By Jeremy O’Connell
Is Deontay Wilder The Future Of The Heavyweight Division?
With his 90 second knockout of fringe contender Malik Scott this past Saturday, Deontay Wilder established himself in the eyes of many observers as a top ten heavyweight contender (although I do not quite think he ranks there yet), and installed himself as the mandatory challenger to the winner of the upcoming vacant title fight between Bermane Stiverne and Chris Arreola in May. Wilder had faced a dreadful level of opposition before this point, his best opponent arguably being a shot, chinless, 40 year old version of Audley Harrison.
On paper, Scott was expected to be a decent examination of Wilder’s unproven credentials, but in the ring he collapsed to the first cuffing left hook and partially-blocked right hand. The ease with which Wilder disposed of Scott is notable because Scott pushed Dereck Chisora hard before succumbing to a controversial stoppage, and also held Vyacheslav Glazkov to a draw, a fight which most observers believed he had done enough to win. (Speaking of Glazkov, he also made a big impact this past weekend, by widely decisioning longtime contender Tomasz Adamek.) There are still many question marks about Wilder, his chin and stamina at the forefront. His sloppy technique and defence are also probable future liabilities. However, it is becoming increasingly apparent that perhaps nobody in the world can withstand his downright scary power. To my eyes, he carries what is probably the pound for pound heaviest punch in the sport.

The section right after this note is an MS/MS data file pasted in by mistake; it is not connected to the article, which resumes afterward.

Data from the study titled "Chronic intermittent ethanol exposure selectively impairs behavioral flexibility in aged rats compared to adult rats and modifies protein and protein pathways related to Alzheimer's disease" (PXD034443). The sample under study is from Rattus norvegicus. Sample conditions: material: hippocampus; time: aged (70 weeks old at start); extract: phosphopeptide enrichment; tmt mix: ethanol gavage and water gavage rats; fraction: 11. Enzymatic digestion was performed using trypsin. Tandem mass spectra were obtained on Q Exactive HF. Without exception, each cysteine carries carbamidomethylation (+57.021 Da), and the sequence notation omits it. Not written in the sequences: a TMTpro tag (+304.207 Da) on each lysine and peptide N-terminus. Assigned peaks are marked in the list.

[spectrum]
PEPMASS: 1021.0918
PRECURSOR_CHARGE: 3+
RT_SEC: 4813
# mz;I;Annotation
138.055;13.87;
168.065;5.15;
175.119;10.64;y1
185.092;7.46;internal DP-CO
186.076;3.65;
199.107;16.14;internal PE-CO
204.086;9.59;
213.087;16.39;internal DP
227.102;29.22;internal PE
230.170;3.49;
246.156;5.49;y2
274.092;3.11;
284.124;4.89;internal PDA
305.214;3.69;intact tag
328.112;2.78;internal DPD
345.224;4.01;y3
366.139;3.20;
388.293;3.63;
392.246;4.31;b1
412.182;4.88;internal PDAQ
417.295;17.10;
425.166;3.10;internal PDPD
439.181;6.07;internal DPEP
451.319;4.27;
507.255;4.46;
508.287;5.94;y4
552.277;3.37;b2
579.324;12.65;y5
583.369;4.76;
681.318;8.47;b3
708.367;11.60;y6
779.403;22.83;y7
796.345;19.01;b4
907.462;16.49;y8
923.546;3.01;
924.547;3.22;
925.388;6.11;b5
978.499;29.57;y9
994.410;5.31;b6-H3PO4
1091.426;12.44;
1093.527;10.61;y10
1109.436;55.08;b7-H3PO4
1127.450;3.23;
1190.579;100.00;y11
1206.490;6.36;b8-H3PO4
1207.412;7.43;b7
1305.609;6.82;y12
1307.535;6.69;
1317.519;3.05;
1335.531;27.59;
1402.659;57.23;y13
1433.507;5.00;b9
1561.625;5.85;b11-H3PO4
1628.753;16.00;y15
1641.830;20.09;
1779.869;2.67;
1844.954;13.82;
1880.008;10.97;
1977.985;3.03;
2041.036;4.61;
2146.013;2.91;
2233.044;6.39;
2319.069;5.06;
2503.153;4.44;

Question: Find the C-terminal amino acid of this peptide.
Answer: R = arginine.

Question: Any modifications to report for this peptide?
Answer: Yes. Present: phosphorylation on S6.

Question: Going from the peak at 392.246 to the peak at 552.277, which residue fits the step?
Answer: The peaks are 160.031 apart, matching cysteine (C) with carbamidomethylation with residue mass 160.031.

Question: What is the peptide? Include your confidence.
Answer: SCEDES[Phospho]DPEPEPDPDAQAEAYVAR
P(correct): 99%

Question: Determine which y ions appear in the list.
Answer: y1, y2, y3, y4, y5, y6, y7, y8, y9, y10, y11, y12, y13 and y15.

Regardless of any doubts that linger, Wilder now has a world title shot in his near future, and, at this point, I’d have to deem a fight between him and Bermane Stiverne, the clear favourite to emerge from his rematch with Arreola the victor, a classic “pick ‘em” affair. If he can win that fight and collect the one world title to elude Wladimir Klitschko, then expect huge momentum to be built up in the boxing community behind Deontay Wilder as the heir apparent, and potentially the man to return the Heavyweight crown to the United States.
For more of Jeremy’s views check out his blog or you can catch him on Twitter @JeremyFoley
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